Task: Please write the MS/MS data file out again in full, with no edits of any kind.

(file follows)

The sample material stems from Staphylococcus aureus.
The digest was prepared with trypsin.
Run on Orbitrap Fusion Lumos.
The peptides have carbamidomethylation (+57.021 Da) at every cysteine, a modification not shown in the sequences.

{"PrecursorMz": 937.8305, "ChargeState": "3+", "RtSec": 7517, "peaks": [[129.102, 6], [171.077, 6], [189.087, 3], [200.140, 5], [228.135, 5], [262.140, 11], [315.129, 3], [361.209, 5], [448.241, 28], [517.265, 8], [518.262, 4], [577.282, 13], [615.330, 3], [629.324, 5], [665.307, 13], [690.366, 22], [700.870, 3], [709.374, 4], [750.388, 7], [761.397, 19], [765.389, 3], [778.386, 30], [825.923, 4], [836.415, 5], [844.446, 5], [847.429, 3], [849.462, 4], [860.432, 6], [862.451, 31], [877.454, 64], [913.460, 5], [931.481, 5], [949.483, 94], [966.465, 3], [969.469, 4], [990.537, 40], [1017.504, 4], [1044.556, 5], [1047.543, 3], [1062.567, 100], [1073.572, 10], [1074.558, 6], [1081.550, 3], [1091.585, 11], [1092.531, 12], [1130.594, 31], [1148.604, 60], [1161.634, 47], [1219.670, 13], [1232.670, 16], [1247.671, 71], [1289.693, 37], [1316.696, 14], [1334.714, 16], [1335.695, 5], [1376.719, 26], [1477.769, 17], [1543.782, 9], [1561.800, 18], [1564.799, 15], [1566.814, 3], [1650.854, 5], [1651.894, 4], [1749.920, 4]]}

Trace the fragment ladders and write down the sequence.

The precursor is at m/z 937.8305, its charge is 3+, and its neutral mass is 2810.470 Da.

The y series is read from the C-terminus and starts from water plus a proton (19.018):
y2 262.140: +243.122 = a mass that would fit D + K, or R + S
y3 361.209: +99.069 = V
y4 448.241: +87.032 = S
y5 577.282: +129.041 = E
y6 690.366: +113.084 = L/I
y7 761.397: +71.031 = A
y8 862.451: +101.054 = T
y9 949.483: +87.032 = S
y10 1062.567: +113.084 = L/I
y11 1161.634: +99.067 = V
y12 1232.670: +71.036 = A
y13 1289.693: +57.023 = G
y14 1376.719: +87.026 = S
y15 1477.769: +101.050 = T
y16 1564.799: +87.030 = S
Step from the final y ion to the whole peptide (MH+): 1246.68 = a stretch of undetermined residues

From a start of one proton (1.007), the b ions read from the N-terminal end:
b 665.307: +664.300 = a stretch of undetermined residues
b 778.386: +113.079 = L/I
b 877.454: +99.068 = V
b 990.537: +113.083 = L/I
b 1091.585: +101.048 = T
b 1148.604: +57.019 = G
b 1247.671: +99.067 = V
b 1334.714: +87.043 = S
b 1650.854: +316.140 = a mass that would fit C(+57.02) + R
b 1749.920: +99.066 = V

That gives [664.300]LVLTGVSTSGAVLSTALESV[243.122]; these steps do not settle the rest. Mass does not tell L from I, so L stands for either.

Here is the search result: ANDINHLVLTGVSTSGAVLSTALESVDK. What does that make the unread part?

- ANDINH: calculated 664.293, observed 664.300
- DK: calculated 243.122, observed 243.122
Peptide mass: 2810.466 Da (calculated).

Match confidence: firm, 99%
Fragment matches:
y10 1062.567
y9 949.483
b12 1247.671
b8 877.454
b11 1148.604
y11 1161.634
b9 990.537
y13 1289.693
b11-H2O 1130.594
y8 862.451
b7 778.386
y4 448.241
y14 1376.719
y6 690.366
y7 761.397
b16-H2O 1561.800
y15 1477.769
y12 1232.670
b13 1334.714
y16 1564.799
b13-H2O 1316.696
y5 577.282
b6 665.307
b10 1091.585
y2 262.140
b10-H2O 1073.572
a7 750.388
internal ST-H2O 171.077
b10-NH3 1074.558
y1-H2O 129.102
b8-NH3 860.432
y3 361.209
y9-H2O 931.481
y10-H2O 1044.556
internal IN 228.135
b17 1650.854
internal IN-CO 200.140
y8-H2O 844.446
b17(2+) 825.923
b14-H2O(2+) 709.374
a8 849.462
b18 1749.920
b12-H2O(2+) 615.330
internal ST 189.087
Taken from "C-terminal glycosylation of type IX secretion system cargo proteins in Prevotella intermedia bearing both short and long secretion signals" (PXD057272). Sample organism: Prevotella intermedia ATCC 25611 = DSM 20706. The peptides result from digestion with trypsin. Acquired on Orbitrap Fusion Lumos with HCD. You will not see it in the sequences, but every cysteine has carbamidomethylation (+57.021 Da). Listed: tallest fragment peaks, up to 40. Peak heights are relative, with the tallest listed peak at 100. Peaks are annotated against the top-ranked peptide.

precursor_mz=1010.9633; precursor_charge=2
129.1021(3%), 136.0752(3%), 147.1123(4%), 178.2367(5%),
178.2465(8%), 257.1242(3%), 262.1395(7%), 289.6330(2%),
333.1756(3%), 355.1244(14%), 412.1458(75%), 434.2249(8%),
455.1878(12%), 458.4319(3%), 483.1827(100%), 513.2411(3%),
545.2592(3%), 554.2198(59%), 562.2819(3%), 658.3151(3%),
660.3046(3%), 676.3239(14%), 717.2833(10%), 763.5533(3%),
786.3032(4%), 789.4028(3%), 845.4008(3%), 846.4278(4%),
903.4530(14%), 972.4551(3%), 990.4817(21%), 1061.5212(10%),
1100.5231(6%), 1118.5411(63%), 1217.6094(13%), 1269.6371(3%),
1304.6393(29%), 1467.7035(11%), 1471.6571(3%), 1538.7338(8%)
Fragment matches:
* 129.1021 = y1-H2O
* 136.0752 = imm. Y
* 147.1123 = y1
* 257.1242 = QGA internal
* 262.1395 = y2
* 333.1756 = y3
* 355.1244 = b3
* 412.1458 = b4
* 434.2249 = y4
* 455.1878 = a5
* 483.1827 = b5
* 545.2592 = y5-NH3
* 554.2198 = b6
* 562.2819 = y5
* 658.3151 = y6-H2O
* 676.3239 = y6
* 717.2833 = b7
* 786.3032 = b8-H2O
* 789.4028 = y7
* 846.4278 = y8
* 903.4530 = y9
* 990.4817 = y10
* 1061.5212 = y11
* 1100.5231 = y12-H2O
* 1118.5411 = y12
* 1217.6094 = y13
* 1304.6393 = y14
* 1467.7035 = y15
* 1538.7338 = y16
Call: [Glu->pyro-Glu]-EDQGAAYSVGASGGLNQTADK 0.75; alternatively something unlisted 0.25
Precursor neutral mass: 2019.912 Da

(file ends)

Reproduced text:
The sample material stems from Staphylococcus aureus.
The digest was prepared with trypsin.
Run on Orbitrap Fusion Lumos.
The peptides have carbamidomethylation (+57.021 Da) at every cysteine, a modification not shown in the sequences.

{"PrecursorMz": 937.8305, "ChargeState": "3+", "RtSec": 7517, "peaks": [[129.102, 6], [171.077, 6], [189.087, 3], [200.140, 5], [228.135, 5], [262.140, 11], [315.129, 3], [361.209, 5], [448.241, 28], [517.265, 8], [518.262, 4], [577.282, 13], [615.330, 3], [629.324, 5], [665.307, 13], [690.366, 22], [700.870, 3], [709.374, 4], [750.388, 7], [761.397, 19], [765.389, 3], [778.386, 30], [825.923, 4], [836.415, 5], [844.446, 5], [847.429, 3], [849.462, 4], [860.432, 6], [862.451, 31], [877.454, 64], [913.460, 5], [931.481, 5], [949.483, 94], [966.465, 3], [969.469, 4], [990.537, 40], [1017.504, 4], [1044.556, 5], [1047.543, 3], [1062.567, 100], [1073.572, 10], [1074.558, 6], [1081.550, 3], [1091.585, 11], [1092.531, 12], [1130.594, 31], [1148.604, 60], [1161.634, 47], [1219.670, 13], [1232.670, 16], [1247.671, 71], [1289.693, 37], [1316.696, 14], [1334.714, 16], [1335.695, 5], [1376.719, 26], [1477.769, 17], [1543.782, 9], [1561.800, 18], [1564.799, 15], [1566.814, 3], [1650.854, 5], [1651.894, 4], [1749.920, 4]]}

Trace the fragment ladders and write down the sequence.

The precursor is at m/z 937.8305, its charge is 3+, and its neutral mass is 2810.470 Da.

The y series is read from the C-terminus and starts from water plus a proton (19.018):
y2 262.140: +243.122 = a mass that would fit D + K, or R + S
y3 361.209: +99.069 = V
y4 448.241: +87.032 = S
y5 577.282: +129.041 = E
y6 690.366: +113.084 = L/I
y7 761.397: +71.031 = A
y8 862.451: +101.054 = T
y9 949.483: +87.032 = S
y10 1062.567: +113.084 = L/I
y11 1161.634: +99.067 = V
y12 1232.670: +71.036 = A
y13 1289.693: +57.023 = G
y14 1376.719: +87.026 = S
y15 1477.769: +101.050 = T
y16 1564.799: +87.030 = S
Step from the final y ion to the whole peptide (MH+): 1246.68 = a stretch of undetermined residues

From a start of one proton (1.007), the b ions read from the N-terminal end:
b 665.307: +664.300 = a stretch of undetermined residues
b 778.386: +113.079 = L/I
b 877.454: +99.068 = V
b 990.537: +113.083 = L/I
b 1091.585: +101.048 = T
b 1148.604: +57.019 = G
b 1247.671: +99.067 = V
b 1334.714: +87.043 = S
b 1650.854: +316.140 = a mass that would fit C(+57.02) + R
b 1749.920: +99.066 = V

That gives [664.300]LVLTGVSTSGAVLSTALESV[243.122]; these steps do not settle the rest. Mass does not tell L from I, so L stands for either.

Here is the search result: ANDINHLVLTGVSTSGAVLSTALESVDK. What does that make the unread part?

- ANDINH: calculated 664.293, observed 664.300
- DK: calculated 243.122, observed 243.122
Peptide mass: 2810.466 Da (calculated).

Match confidence: firm, 99%
Fragment matches:
y10 1062.567
y9 949.483
b12 1247.671
b8 877.454
b11 1148.604
y11 1161.634
b9 990.537
y13 1289.693
b11-H2O 1130.594
y8 862.451
b7 778.386
y4 448.241
y14 1376.719
y6 690.366
y7 761.397
b16-H2O 1561.800
y15 1477.769
y12 1232.670
b13 1334.714
y16 1564.799
b13-H2O 1316.696
y5 577.282
b6 665.307
b10 1091.585
y2 262.140
b10-H2O 1073.572
a7 750.388
internal ST-H2O 171.077
b10-NH3 1074.558
y1-H2O 129.102
b8-NH3 860.432
y3 361.209
y9-H2O 931.481
y10-H2O 1044.556
internal IN 228.135
b17 1650.854
internal IN-CO 200.140
y8-H2O 844.446
b17(2+) 825.923
b14-H2O(2+) 709.374
a8 849.462
b18 1749.920
b12-H2O(2+) 615.330
internal ST 189.087
Taken from "C-terminal glycosylation of type IX secretion system cargo proteins in Prevotella intermedia bearing both short and long secretion signals" (PXD057272). Sample organism: Prevotella intermedia ATCC 25611 = DSM 20706. The peptides result from digestion with trypsin. Acquired on Orbitrap Fusion Lumos with HCD. You will not see it in the sequences, but every cysteine has carbamidomethylation (+57.021 Da). Listed: tallest fragment peaks, up to 40. Peak heights are relative, with the tallest listed peak at 100. Peaks are annotated against the top-ranked peptide.

precursor_mz=1010.9633; precursor_charge=2
129.1021(3%), 136.0752(3%), 147.1123(4%), 178.2367(5%),
178.2465(8%), 257.1242(3%), 262.1395(7%), 289.6330(2%),
333.1756(3%), 355.1244(14%), 412.1458(75%), 434.2249(8%),
455.1878(12%), 458.4319(3%), 483.1827(100%), 513.2411(3%),
545.2592(3%), 554.2198(59%), 562.2819(3%), 658.3151(3%),
660.3046(3%), 676.3239(14%), 717.2833(10%), 763.5533(3%),
786.3032(4%), 789.4028(3%), 845.4008(3%), 846.4278(4%),
903.4530(14%), 972.4551(3%), 990.4817(21%), 1061.5212(10%),
1100.5231(6%), 1118.5411(63%), 1217.6094(13%), 1269.6371(3%),
1304.6393(29%), 1467.7035(11%), 1471.6571(3%), 1538.7338(8%)
Fragment matches:
* 129.1021 = y1-H2O
* 136.0752 = imm. Y
* 147.1123 = y1
* 257.1242 = QGA internal
* 262.1395 = y2
* 333.1756 = y3
* 355.1244 = b3
* 412.1458 = b4
* 434.2249 = y4
* 455.1878 = a5
* 483.1827 = b5
* 545.2592 = y5-NH3
* 554.2198 = b6
* 562.2819 = y5
* 658.3151 = y6-H2O
* 676.3239 = y6
* 717.2833 = b7
* 786.3032 = b8-H2O
* 789.4028 = y7
* 846.4278 = y8
* 903.4530 = y9
* 990.4817 = y10
* 1061.5212 = y11
* 1100.5231 = y12-H2O
* 1118.5411 = y12
* 1217.6094 = y13
* 1304.6393 = y14
* 1467.7035 = y15
* 1538.7338 = y16
Call: [Glu->pyro-Glu]-EDQGAAYSVGASGGLNQTADK 0.75; alternatively something unlisted 0.25
Precursor neutral mass: 2019.912 Da